The green line, the boundary separating Israel from the West Bank, has retained its significance in all the negotiations concerning the demarcation of a boundary for a future Palestinian State. At the most, it is possible that the green line will be modified to take into account some of the Israeli settlements which are in close proximity to the line. But despite the many geographical changes which have taken place around the line during the course of the past 35 years, it is still perceived by many policymakers as the default line for future boundary demarcation.
The green line was drawn up at the Rhodes Armistice talks in 1948-49. The precise demarcation of the line reflected the military realities of the time following the Israel’s War of Independence. The implementation of the boundary gave rise to numerous functional problems for Arab-Palestinian villages and townships. Some Arab residents of the region became Israeli citizens, while others became stateless under Jordanian administration. Many villages on the West Bank side of the boundary were cut off from their fields on the Israeli side. Others were no longer able to travel beyond the new boundary to their jobs in places such as Jaffa, Ramla and Lod, thus causing substantial economic dislocation for many of the Arab inhabitants.
The “opening” of the boundary in 1967 brought about a new geographic orientation. During the 1970s and 1980s, tens of thousands of Palestinians from the West Bank crossed the boundary to work inside Israel, as did Israeli settlers who retained their jobs in the Israeli cities. In the other direction, many Israelis crossed the line, especially on weekends and holidays, to shop in the markets of Qalqilya and East Jerusalem and to use other services (such as dentists and car mechanics) which were offered at a considerably cheaper price than inside Israel itself.
Despite these trans-boundary movements, the line remained an important point of separation between the two territories. Since no Israeli government attempted to annex any part of the West Bank, the green line retained its administrative functions, with the legal status of the residents on both sides of the “non-existent” line remaining separate and subject to Israeli and Jordanian law respectively.
These functional realities contrasted strongly with the public statements made by many Israeli politicians to the effect that the green line no longer existed–a policy reflected in the decision not to show the green line on maps of Israel issued by the Surveyors Department or in atlases used in Israeli schools and universities.
Neither did the creation of regional councils for the benefit of the Israeli settlements in the West Bank tamper with the existing administrative divide. Even where it would have seemed to be more logical to annex some of the settlements to municipal authorities on the Israeli side of the line, this did not take place as it would have signaled the extension of Israeli civilian law to the occupied territories, an act which is strictly forbidden under international law.
With the return of violence following the first Intifada beginning in 1987, the green line became even more apparent. Whenever curfews or closures were imposed on the occupied territories, the road blocks were established at those points which had been the boundary. As Palestinians were gradually prevented from entering the Israeli market place, it was the green line which determined the point beyond which they were no longer allowed to move. For Israelis, the apprehension of traveling in the West Bank and Gaza Strip created a geography of fear in which people no longer crossed the green line. It may not always have been clearly marked on the maps, but most Israelis developed an intuitive understanding of just where the boundary was and ceased to travel beyond the line.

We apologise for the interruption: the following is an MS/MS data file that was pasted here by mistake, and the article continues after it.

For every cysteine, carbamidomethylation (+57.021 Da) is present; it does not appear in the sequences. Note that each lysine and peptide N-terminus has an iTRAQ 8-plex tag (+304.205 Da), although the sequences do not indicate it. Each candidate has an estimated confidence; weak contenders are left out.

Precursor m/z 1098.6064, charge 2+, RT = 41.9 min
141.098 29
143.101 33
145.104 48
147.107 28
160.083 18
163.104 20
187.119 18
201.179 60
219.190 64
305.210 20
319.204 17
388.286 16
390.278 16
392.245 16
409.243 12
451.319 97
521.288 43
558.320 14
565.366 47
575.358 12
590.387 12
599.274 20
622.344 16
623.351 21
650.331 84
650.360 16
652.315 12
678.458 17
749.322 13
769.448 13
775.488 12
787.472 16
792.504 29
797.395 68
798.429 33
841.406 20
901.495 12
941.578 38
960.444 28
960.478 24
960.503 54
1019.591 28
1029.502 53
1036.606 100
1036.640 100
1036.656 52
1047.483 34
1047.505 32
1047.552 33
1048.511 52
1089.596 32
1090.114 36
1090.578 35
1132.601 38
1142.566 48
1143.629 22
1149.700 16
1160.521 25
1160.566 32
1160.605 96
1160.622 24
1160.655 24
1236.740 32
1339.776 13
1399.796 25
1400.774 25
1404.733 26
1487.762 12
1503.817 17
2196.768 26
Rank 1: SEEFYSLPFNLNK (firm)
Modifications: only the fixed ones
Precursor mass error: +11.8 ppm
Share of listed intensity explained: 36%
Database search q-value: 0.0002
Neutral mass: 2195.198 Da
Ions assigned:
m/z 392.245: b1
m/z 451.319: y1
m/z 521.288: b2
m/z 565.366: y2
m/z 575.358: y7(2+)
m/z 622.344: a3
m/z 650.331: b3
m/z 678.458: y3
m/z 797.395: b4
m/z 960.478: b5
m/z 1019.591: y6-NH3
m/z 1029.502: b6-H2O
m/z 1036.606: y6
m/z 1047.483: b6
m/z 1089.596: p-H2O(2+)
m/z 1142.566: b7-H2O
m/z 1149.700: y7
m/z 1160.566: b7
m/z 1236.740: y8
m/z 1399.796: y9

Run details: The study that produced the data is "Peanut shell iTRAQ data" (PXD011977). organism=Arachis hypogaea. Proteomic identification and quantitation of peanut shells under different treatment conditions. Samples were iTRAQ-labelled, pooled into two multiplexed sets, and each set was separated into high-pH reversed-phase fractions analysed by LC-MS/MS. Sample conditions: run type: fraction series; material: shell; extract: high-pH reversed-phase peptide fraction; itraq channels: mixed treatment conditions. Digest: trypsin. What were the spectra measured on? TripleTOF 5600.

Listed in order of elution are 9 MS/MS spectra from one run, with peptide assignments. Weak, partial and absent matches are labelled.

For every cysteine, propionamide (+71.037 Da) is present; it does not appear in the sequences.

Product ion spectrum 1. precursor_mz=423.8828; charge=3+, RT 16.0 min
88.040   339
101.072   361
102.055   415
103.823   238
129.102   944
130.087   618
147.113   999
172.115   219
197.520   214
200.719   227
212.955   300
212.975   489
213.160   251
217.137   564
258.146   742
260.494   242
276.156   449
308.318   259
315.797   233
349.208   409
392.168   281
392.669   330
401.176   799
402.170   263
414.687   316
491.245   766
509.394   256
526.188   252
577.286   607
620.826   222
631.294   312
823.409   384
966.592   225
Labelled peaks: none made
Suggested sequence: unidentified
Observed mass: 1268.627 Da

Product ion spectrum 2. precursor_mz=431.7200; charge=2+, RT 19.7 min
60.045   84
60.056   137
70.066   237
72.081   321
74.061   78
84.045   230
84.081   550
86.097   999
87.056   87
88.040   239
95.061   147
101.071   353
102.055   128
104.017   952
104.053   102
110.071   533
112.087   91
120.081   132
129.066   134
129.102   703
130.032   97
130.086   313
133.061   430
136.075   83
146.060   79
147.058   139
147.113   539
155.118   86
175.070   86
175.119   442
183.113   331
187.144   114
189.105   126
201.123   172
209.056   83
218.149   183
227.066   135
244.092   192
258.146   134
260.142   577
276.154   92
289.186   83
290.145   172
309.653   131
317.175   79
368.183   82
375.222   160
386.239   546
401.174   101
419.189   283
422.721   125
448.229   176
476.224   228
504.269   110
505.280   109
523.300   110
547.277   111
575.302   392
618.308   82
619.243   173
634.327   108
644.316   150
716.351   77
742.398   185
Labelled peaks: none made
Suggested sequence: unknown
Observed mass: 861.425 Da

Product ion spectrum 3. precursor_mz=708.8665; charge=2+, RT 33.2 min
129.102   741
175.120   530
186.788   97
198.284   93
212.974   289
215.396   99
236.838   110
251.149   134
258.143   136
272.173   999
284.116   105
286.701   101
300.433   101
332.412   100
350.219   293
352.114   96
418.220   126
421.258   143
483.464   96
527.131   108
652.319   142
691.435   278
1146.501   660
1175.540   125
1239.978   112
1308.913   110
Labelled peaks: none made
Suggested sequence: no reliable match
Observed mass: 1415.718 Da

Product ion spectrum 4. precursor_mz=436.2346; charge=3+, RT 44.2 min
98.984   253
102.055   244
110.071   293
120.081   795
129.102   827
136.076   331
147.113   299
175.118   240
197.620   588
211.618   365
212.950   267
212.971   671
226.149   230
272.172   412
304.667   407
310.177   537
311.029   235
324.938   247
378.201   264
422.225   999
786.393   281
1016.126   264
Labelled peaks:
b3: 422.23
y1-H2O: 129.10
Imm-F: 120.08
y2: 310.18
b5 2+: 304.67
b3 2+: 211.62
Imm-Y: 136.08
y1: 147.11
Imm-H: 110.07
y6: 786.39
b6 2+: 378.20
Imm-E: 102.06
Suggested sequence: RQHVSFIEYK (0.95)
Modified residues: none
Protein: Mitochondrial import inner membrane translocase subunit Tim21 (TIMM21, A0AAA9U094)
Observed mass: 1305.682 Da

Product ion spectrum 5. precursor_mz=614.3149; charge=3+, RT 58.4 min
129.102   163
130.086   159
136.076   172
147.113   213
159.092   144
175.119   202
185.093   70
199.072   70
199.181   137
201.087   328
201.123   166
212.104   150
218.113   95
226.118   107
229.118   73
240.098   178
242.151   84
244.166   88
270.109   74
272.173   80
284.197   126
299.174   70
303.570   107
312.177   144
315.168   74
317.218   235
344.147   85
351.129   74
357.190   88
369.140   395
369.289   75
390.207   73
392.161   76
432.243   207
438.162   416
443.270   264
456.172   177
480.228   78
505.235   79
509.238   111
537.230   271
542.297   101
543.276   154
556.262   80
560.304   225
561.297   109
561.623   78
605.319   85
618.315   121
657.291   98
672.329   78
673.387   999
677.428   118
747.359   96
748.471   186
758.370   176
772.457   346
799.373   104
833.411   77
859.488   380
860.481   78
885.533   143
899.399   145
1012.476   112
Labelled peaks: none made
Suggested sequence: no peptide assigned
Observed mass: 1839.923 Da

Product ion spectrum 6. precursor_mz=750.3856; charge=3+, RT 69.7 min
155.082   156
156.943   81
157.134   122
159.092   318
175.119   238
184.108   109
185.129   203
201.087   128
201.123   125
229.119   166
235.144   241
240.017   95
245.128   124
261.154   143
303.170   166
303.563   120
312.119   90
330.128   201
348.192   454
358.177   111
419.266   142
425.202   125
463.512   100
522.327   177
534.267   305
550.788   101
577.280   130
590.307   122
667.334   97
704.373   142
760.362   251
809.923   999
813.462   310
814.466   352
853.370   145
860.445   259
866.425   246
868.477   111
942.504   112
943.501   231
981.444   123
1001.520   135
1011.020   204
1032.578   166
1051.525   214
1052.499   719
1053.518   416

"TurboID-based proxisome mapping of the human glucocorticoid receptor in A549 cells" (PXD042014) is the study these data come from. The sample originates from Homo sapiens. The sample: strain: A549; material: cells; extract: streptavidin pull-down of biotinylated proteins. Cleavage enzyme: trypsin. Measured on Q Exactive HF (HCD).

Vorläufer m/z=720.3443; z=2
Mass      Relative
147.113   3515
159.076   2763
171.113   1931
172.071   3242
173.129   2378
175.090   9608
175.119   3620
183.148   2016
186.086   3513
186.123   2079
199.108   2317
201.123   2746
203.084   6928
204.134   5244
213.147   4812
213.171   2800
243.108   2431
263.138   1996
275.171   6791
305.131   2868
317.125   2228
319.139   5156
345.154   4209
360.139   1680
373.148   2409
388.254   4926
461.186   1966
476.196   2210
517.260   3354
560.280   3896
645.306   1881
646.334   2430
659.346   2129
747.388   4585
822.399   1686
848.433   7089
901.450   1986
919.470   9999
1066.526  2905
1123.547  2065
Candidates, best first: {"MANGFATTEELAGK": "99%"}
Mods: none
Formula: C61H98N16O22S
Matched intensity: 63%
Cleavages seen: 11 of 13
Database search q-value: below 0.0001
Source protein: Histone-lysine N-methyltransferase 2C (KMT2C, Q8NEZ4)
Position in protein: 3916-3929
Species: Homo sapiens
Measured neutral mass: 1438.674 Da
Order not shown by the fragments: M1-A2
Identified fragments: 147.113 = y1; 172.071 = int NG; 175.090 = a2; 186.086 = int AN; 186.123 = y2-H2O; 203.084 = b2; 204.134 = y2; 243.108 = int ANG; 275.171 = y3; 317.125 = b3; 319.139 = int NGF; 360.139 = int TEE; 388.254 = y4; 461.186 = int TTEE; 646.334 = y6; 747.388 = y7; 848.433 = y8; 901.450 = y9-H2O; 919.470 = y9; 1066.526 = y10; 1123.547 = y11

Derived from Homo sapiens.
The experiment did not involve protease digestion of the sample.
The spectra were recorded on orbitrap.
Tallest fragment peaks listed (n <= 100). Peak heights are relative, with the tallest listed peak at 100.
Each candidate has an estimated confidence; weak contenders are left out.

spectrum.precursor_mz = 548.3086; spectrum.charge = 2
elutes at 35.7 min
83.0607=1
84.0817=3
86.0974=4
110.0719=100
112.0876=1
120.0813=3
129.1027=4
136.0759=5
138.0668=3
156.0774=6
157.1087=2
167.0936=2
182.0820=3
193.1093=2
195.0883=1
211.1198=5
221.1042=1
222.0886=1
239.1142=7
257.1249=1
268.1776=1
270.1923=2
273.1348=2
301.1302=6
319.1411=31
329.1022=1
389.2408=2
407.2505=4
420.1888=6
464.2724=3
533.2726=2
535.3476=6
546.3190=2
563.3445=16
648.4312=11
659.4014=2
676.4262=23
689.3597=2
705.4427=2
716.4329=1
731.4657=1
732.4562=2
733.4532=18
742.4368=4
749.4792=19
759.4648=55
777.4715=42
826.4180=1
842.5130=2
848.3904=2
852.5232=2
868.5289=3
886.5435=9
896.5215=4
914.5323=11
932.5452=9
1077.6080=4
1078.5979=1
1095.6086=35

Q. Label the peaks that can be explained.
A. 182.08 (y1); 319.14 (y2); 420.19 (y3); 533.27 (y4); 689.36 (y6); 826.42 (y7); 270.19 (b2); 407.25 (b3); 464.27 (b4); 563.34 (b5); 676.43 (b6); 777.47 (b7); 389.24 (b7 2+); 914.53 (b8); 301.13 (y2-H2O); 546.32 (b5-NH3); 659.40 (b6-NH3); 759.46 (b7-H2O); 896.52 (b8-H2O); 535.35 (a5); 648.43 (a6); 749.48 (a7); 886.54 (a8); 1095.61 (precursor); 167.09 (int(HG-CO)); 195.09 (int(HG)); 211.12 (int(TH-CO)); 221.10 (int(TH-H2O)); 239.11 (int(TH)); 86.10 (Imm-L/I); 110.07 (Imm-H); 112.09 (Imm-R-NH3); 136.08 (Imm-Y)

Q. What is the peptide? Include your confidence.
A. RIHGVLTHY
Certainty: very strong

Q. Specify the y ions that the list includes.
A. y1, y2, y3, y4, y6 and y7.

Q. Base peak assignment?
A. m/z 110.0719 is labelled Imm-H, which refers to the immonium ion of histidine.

The recent construction of walls and fences along parts of the West Bank has taken place in close proximity to the green line (with deviations which include some Israeli settlements on the Israeli side of the fence), thus creating, de facto, a physical barrier which may yet prove to be the future boundary separating Israel from a Palestinian state.
For its part, the line separating the Gaza Strip from Israel has remained permanent and has, for the past 10 years, been enclosed by a fence clearly demarcating the limits of this region. In the Jerusalem area, it is the municipal boundaries of the city, as determined by the Israeli government after 1967, which define the course of the boundary, although this may change even further in the lead up to renewed negotiations, as the government attempts to draw surrounding Jewish communities (especially Ma’aleh Adumim) into the Jerusalem municipal area.
The history of the green line is testament to the powerful impact of arbitrary and artificial boundaries, even over a relatively short period of time. It served as a political line of separation–between Israel and the Jordanian administered territories–for no more than 18 years, half the time that has passed since it was “opened” in 1967. Yet, its retention as a line of administrative separation, coupled with the events of the past decade during which it has re-emerged as a barrier preventing movement of people and goods in both directions, have only strengthened its impact. If, and when, a political resolution of the conflict is reached, the green line–with some minor deviations–has the greatest likelihood of constituting the formal international boundary between two independent states.
David Newman is professor of political geography at Ben Gurion University of the Negev. He is the editor of the International Journal of Geopolitics. He has published a major study of the Green Line Boundary for the International Boundaries Research Unit in the UK.